Dozens of cybersecurity companies have announced cutting staff over the past year as part of reorganization strategies, in many cases triggered by the global economic slowdown.
One of the most recent announcements was made by Sophos, which in mid-January confirmed reports that it’s laying off 10% of its global workforce. Roughly 450 people have reportedly lost their job as the company shifts focus to cybersecurity services, including managed detection and response.
At around the same time, identity verification company Jumio also confirmed laying off roughly 100 people.
In May 2022, cloud security company Lacework announced terminating 300 jobs, representing roughly 20% of its workforce.
Another company that laid off a significant portion of its workforce last year is OneTrust, which provides privacy, security, and data governance technology. Nearly 1,000 employees were let go, roughly a quarter of the firm’s workforce.
IronNet, the cybersecurity firm founded by former NSA director Keith Alexander, fired 17% of staff in June and another 35% in September due to significant problems.
In the fall, Cybereason announced plans to reduce its staff by 17%, just months after cutting 10% of its workforce. In total, the company fired approximately 300 employees.
Cloud security firm Aqua Security has laid off 10% of its workforce, and Malwarebytes terminated 14% of its staff (around 125 people). Gen Digital, created through the merger of antivirus companies Avast and NortonLifeLock, let go of a quarter of employees, in some cases due to their activities overlapping with the other company’s workers.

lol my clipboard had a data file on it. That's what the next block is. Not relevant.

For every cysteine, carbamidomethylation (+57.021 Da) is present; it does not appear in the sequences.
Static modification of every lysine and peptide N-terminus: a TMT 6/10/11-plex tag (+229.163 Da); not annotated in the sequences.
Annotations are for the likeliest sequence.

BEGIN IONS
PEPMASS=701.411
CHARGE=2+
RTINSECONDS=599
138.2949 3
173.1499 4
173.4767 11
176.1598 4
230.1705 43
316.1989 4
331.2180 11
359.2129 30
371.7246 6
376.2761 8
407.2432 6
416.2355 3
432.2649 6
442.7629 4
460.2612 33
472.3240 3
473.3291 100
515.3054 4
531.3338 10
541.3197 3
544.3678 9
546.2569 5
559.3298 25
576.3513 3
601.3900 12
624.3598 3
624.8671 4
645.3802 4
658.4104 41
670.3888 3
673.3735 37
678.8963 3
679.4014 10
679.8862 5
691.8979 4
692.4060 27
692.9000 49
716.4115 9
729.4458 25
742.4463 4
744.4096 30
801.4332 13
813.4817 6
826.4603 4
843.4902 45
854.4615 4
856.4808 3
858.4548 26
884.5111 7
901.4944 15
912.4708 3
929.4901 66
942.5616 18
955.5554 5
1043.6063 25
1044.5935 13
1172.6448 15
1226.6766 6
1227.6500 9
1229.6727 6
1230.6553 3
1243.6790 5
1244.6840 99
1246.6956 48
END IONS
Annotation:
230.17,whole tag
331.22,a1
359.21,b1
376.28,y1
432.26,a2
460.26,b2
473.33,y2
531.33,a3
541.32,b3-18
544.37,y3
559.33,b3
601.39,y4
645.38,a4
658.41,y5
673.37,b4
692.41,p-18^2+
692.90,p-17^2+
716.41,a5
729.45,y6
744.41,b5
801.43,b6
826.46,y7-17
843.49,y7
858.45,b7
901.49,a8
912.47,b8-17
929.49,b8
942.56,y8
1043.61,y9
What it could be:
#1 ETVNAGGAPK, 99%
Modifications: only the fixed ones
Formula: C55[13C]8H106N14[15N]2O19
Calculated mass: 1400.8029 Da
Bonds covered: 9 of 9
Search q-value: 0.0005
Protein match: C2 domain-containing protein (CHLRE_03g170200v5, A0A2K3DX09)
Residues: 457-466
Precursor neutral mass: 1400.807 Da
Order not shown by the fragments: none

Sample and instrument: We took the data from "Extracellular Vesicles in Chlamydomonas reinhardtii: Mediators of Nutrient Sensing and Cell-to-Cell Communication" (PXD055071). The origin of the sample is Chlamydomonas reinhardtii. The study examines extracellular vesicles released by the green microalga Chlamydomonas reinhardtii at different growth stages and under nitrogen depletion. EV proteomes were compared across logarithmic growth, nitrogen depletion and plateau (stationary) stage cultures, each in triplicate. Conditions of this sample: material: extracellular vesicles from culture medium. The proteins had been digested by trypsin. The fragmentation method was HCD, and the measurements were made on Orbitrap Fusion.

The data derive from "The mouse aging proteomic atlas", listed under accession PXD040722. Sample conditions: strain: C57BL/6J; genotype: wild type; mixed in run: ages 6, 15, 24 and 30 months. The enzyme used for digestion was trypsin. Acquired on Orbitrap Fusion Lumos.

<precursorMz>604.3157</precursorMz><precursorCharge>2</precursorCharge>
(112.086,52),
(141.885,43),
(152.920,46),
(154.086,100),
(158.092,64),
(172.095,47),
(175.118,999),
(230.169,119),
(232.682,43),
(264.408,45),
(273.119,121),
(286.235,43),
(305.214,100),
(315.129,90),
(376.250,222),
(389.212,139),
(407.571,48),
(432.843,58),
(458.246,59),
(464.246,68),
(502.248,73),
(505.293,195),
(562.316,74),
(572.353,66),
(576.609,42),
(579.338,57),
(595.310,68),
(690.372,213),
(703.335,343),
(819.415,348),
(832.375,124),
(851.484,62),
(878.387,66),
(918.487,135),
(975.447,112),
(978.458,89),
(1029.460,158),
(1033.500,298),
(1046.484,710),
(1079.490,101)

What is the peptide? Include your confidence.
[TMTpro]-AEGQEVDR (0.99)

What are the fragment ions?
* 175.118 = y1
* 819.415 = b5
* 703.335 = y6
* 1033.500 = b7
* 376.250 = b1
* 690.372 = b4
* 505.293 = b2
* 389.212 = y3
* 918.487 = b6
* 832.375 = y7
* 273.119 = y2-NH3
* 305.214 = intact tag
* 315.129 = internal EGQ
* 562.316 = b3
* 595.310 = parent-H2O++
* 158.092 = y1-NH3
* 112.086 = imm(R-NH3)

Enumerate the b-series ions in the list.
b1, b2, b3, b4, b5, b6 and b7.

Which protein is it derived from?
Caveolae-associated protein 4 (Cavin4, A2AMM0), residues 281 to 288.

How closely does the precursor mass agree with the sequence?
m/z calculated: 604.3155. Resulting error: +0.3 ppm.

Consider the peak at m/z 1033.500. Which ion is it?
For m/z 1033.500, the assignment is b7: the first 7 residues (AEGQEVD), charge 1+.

In October, developer security company Snyk — recently valued at $7.4 billion — announced that it had started restructuring and reducing its global workforce, impacting 198 employees, or 14% of its total workforce.
The same month, security and application delivery solutions provider F5 announced cutting approximately 100 roles, representing 1% of its global workforce.
Enterprise security solutions provider Forescout Technologies has reportedly laid off 100 of 170 employees at its R&D center in Israel, after firing 100 other employees in October.
The companies that sacked employees cited market conditions, strategic reorganization and shifting priorities when motivating their decision.
Data from Layoffs.fyi shows that dozens of cybersecurity firms terminated staff over the past year. The list includes Tripwire, Deep Instinct, Pipl, Transmit Security, Tufin, Checkmarx, Varonis, Perimeter 81, and Armis.
On the other hand, many of those who have been terminated may not have any difficulties securing a job at a different company.
According to a study conducted by the nonprofit (ISC)², the global cybersecurity workforce is at an all-time high, with an estimated 4.7 million professionals. However, the study found that an additional 3.4 million cybersecurity workers are needed, with 70% of the 11,000 cybersecurity professionals who took part in a survey conducted by the nonprofit saying that their organization does not have enough cybersecurity employees.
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